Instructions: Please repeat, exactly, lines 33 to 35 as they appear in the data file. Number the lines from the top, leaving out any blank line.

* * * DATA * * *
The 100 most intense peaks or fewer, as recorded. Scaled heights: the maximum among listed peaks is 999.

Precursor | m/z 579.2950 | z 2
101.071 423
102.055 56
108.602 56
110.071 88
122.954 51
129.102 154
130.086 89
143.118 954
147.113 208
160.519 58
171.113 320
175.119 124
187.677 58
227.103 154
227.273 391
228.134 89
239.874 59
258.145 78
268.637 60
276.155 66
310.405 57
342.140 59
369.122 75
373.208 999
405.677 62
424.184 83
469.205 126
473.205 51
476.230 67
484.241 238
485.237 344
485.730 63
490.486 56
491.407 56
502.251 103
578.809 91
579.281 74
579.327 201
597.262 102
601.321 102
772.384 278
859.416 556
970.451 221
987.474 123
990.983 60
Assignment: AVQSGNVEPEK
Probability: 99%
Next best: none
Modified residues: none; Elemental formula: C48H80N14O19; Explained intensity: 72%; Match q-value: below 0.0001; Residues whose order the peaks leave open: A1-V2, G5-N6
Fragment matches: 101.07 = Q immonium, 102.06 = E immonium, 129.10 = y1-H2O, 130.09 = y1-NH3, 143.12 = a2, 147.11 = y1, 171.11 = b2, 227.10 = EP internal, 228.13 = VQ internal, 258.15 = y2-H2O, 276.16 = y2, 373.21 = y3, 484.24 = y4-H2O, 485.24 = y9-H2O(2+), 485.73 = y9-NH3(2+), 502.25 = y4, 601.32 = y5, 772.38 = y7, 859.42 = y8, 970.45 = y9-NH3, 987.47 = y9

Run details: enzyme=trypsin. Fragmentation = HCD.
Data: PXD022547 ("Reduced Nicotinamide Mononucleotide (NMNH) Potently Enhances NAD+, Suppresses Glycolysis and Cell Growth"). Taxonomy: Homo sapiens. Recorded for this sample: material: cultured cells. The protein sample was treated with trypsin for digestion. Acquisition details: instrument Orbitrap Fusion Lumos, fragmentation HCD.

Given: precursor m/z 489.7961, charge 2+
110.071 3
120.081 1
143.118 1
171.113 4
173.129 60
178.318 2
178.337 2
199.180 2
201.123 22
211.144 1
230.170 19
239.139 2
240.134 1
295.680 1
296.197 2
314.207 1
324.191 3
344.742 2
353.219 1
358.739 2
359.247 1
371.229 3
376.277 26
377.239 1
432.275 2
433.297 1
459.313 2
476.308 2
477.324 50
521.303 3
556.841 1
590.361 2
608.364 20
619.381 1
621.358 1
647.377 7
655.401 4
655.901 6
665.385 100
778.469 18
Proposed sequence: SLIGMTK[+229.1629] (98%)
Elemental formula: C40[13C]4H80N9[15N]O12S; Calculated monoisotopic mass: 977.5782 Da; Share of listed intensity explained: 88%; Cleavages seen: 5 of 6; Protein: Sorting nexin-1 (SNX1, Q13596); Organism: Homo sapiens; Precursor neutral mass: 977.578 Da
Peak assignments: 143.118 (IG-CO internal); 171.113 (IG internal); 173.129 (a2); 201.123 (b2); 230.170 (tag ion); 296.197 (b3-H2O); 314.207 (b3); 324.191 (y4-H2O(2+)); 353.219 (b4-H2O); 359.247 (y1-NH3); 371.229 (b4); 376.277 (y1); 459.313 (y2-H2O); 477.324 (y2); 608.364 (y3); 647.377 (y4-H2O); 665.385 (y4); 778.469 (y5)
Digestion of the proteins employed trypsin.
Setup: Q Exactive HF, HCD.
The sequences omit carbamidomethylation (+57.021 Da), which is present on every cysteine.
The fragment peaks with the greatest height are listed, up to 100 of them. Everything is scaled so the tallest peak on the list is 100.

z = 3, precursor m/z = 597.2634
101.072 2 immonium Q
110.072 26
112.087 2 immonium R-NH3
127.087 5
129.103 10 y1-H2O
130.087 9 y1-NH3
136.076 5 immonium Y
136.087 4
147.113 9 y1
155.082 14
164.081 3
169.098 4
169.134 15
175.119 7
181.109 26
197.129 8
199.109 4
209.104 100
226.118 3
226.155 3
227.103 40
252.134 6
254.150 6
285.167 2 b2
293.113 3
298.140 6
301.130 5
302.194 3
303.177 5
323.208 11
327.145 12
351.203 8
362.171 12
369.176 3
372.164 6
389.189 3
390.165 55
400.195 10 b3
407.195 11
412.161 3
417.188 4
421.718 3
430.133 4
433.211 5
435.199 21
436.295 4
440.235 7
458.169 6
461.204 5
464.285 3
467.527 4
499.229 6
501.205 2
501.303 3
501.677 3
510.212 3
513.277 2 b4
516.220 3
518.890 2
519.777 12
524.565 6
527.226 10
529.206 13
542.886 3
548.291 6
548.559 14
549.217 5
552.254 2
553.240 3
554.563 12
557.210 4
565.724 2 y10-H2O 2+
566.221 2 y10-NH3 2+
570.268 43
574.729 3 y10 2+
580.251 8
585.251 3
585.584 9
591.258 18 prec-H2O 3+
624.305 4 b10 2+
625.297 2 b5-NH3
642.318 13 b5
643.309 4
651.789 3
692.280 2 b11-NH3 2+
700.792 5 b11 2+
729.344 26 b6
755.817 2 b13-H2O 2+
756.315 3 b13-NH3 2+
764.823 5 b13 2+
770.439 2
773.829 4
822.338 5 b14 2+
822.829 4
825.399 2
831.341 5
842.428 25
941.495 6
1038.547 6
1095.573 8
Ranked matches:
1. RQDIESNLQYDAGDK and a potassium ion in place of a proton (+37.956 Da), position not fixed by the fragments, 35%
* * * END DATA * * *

485.237 344
485.730 63
490.486 56